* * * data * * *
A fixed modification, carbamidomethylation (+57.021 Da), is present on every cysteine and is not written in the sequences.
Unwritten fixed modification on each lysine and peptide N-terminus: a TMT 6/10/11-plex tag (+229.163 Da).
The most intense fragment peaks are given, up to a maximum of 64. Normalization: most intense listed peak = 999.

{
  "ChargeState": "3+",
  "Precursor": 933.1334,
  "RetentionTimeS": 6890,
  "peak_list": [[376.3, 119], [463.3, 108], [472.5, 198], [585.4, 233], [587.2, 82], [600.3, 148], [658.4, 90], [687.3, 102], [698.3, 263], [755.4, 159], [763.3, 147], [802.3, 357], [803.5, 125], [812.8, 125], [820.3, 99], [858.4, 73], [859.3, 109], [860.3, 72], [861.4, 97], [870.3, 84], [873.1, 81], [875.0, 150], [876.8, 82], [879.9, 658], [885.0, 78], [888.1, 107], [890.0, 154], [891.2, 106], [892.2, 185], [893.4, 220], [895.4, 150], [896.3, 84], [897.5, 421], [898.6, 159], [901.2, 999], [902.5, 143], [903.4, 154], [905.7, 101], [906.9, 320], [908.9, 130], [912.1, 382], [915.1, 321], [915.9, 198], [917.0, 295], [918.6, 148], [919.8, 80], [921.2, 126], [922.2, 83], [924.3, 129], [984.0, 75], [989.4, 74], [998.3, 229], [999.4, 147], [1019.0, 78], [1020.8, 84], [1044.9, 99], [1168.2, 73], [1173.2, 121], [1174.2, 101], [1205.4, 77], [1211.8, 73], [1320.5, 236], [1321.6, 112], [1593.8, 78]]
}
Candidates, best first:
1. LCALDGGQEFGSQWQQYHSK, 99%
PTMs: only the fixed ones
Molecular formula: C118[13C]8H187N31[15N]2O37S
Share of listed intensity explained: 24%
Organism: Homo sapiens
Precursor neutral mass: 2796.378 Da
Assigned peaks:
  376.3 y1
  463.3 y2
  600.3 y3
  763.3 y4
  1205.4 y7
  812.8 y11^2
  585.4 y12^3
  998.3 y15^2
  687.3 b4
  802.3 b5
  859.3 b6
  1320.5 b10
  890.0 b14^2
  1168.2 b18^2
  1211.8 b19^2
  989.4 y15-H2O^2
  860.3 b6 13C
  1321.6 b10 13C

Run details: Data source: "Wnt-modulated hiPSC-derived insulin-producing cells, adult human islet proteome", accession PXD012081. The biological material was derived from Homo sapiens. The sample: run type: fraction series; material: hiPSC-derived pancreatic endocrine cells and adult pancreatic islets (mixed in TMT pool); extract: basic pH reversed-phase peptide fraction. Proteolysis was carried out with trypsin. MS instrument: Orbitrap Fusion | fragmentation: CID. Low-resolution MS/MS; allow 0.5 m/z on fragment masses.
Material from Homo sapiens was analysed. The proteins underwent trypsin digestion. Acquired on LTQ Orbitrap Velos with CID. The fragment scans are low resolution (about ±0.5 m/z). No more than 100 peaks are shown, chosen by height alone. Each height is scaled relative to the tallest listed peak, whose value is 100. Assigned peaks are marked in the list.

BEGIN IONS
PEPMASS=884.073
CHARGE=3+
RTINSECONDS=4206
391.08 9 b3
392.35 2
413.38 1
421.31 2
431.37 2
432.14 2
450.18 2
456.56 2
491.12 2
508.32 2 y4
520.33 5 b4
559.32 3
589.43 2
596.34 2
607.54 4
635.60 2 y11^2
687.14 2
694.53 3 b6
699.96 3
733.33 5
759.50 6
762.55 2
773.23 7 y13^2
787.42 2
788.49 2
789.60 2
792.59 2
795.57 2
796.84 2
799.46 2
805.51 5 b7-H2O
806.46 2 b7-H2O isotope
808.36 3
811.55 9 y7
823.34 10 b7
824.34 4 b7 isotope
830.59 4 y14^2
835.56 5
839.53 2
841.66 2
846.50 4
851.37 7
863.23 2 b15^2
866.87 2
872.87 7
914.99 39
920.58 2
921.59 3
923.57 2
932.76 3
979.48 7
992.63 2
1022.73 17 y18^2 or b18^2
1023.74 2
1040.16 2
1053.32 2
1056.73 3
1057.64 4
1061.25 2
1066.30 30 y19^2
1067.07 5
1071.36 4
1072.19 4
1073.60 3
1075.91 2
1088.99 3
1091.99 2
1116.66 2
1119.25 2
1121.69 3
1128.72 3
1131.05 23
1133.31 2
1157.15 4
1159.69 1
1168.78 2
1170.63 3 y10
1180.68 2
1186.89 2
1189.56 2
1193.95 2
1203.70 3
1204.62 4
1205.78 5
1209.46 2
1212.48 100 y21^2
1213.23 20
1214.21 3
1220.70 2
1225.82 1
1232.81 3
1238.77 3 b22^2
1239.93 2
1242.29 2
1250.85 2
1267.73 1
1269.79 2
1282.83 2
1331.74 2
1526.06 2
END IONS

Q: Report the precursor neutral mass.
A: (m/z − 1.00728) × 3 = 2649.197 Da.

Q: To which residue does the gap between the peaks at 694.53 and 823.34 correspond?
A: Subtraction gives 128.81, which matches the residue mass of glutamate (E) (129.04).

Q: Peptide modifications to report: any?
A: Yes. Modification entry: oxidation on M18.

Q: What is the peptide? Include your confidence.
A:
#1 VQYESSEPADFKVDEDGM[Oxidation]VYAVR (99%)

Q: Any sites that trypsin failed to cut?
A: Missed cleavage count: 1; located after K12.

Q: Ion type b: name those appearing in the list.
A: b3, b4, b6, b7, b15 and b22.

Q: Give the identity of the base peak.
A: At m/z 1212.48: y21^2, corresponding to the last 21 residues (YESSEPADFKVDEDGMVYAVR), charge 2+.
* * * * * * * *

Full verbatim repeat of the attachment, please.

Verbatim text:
A fixed modification, carbamidomethylation (+57.021 Da), is present on every cysteine and is not written in the sequences.
Unwritten fixed modification on each lysine and peptide N-terminus: a TMT 6/10/11-plex tag (+229.163 Da).
The most intense fragment peaks are given, up to a maximum of 64. Normalization: most intense listed peak = 999.

{
  "ChargeState": "3+",
  "Precursor": 933.1334,
  "RetentionTimeS": 6890,
  "peak_list": [[376.3, 119], [463.3, 108], [472.5, 198], [585.4, 233], [587.2, 82], [600.3, 148], [658.4, 90], [687.3, 102], [698.3, 263], [755.4, 159], [763.3, 147], [802.3, 357], [803.5, 125], [812.8, 125], [820.3, 99], [858.4, 73], [859.3, 109], [860.3, 72], [861.4, 97], [870.3, 84], [873.1, 81], [875.0, 150], [876.8, 82], [879.9, 658], [885.0, 78], [888.1, 107], [890.0, 154], [891.2, 106], [892.2, 185], [893.4, 220], [895.4, 150], [896.3, 84], [897.5, 421], [898.6, 159], [901.2, 999], [902.5, 143], [903.4, 154], [905.7, 101], [906.9, 320], [908.9, 130], [912.1, 382], [915.1, 321], [915.9, 198], [917.0, 295], [918.6, 148], [919.8, 80], [921.2, 126], [922.2, 83], [924.3, 129], [984.0, 75], [989.4, 74], [998.3, 229], [999.4, 147], [1019.0, 78], [1020.8, 84], [1044.9, 99], [1168.2, 73], [1173.2, 121], [1174.2, 101], [1205.4, 77], [1211.8, 73], [1320.5, 236], [1321.6, 112], [1593.8, 78]]
}
Candidates, best first:
1. LCALDGGQEFGSQWQQYHSK, 99%
PTMs: only the fixed ones
Molecular formula: C118[13C]8H187N31[15N]2O37S
Share of listed intensity explained: 24%
Organism: Homo sapiens
Precursor neutral mass: 2796.378 Da
Assigned peaks:
  376.3 y1
  463.3 y2
  600.3 y3
  763.3 y4
  1205.4 y7
  812.8 y11^2
  585.4 y12^3
  998.3 y15^2
  687.3 b4
  802.3 b5
  859.3 b6
  1320.5 b10
  890.0 b14^2
  1168.2 b18^2
  1211.8 b19^2
  989.4 y15-H2O^2
  860.3 b6 13C
  1321.6 b10 13C

Run details: Data source: "Wnt-modulated hiPSC-derived insulin-producing cells, adult human islet proteome", accession PXD012081. The biological material was derived from Homo sapiens. The sample: run type: fraction series; material: hiPSC-derived pancreatic endocrine cells and adult pancreatic islets (mixed in TMT pool); extract: basic pH reversed-phase peptide fraction. Proteolysis was carried out with trypsin. MS instrument: Orbitrap Fusion | fragmentation: CID. Low-resolution MS/MS; allow 0.5 m/z on fragment masses.
Material from Homo sapiens was analysed. The proteins underwent trypsin digestion. Acquired on LTQ Orbitrap Velos with CID. The fragment scans are low resolution (about ±0.5 m/z). No more than 100 peaks are shown, chosen by height alone. Each height is scaled relative to the tallest listed peak, whose value is 100. Assigned peaks are marked in the list.

BEGIN IONS
PEPMASS=884.073
CHARGE=3+
RTINSECONDS=4206
391.08 9 b3
392.35 2
413.38 1
421.31 2
431.37 2
432.14 2
450.18 2
456.56 2
491.12 2
508.32 2 y4
520.33 5 b4
559.32 3
589.43 2
596.34 2
607.54 4
635.60 2 y11^2
687.14 2
694.53 3 b6
699.96 3
733.33 5
759.50 6
762.55 2
773.23 7 y13^2
787.42 2
788.49 2
789.60 2
792.59 2
795.57 2
796.84 2
799.46 2
805.51 5 b7-H2O
806.46 2 b7-H2O isotope
808.36 3
811.55 9 y7
823.34 10 b7
824.34 4 b7 isotope
830.59 4 y14^2
835.56 5
839.53 2
841.66 2
846.50 4
851.37 7
863.23 2 b15^2
866.87 2
872.87 7
914.99 39
920.58 2
921.59 3
923.57 2
932.76 3
979.48 7
992.63 2
1022.73 17 y18^2 or b18^2
1023.74 2
1040.16 2
1053.32 2
1056.73 3
1057.64 4
1061.25 2
1066.30 30 y19^2
1067.07 5
1071.36 4
1072.19 4
1073.60 3
1075.91 2
1088.99 3
1091.99 2
1116.66 2
1119.25 2
1121.69 3
1128.72 3
1131.05 23
1133.31 2
1157.15 4
1159.69 1
1168.78 2
1170.63 3 y10
1180.68 2
1186.89 2
1189.56 2
1193.95 2
1203.70 3
1204.62 4
1205.78 5
1209.46 2
1212.48 100 y21^2
1213.23 20
1214.21 3
1220.70 2
1225.82 1
1232.81 3
1238.77 3 b22^2
1239.93 2
1242.29 2
1250.85 2
1267.73 1
1269.79 2
1282.83 2
1331.74 2
1526.06 2
END IONS

Q: Report the precursor neutral mass.
A: (m/z − 1.00728) × 3 = 2649.197 Da.

Q: To which residue does the gap between the peaks at 694.53 and 823.34 correspond?
A: Subtraction gives 128.81, which matches the residue mass of glutamate (E) (129.04).

Q: Peptide modifications to report: any?
A: Yes. Modification entry: oxidation on M18.

Q: What is the peptide? Include your confidence.
A:
#1 VQYESSEPADFKVDEDGM[Oxidation]VYAVR (99%)

Q: Any sites that trypsin failed to cut?
A: Missed cleavage count: 1; located after K12.

Q: Ion type b: name those appearing in the list.
A: b3, b4, b6, b7, b15 and b22.

Q: Give the identity of the base peak.
A: At m/z 1212.48: y21^2, corresponding to the last 21 residues (YESSEPADFKVDEDGMVYAVR), charge 2+.